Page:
It sits inside the soft dipped U of her throat:
“something white” pried loose from the mouth
of the Australian South Sea and
hung on a gold chain.
The alarm of clinking glasses
forces another kiss.
My mother whispers from behind her place card.
Can you imagine how much all this cost?
I drink my champagne
and imagine the hidden tree fort,
a game for only a girl and a boy,
(and later she)
insisted all children play.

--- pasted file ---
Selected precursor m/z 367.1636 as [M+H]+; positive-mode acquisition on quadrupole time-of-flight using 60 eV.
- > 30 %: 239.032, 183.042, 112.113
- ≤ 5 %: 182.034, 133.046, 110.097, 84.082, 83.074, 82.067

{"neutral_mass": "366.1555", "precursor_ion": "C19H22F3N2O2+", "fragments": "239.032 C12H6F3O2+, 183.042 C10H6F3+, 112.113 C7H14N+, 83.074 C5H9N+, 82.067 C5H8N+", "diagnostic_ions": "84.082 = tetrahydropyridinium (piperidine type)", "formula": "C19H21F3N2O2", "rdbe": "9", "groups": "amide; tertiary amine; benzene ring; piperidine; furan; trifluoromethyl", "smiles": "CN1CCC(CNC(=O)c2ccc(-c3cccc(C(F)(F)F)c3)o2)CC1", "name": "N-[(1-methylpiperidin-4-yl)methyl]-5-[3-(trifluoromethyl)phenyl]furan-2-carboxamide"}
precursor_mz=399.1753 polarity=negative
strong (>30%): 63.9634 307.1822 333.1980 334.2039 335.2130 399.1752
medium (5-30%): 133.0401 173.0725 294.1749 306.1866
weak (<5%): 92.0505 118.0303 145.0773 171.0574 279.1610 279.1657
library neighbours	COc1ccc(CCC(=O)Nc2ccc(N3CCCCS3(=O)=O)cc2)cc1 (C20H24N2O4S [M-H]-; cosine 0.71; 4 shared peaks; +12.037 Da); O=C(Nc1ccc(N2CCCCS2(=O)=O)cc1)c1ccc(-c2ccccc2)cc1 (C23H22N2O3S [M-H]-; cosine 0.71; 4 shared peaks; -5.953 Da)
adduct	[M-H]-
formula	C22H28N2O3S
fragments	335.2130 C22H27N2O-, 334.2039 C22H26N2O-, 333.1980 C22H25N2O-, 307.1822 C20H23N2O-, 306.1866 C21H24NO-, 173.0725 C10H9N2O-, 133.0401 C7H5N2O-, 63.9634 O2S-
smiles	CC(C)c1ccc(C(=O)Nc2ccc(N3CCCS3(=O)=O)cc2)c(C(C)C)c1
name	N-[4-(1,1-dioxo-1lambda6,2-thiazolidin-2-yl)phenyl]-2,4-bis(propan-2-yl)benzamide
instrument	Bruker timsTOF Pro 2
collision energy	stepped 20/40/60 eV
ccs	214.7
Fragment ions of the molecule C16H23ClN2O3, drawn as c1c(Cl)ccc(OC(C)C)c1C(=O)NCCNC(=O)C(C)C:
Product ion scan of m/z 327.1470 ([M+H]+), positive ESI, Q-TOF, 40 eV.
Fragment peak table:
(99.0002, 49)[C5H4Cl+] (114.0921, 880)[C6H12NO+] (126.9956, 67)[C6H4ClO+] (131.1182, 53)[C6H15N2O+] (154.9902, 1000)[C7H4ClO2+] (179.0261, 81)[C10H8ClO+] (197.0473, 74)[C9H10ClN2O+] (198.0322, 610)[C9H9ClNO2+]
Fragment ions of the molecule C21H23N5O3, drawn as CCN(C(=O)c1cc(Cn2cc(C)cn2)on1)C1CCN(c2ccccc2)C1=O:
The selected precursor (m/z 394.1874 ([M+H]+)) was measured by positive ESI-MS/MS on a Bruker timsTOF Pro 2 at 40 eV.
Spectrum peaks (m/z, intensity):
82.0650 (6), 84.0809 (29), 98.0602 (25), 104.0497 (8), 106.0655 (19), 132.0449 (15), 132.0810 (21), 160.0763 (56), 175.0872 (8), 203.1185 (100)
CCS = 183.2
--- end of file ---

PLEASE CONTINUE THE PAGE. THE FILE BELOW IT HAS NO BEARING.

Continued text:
My mother leads a conga line
of sisters, uncles, nephews and nieces.
She finds Him at the end
closes the circle,
clasps hands to hips.
I imagine it expelled onto the white tablecloth,
amongst the origami napkins, the sugared almonds.
I imagine it glistening on the fine bone china,
The thirteen years of nacre.
I imagine the cost.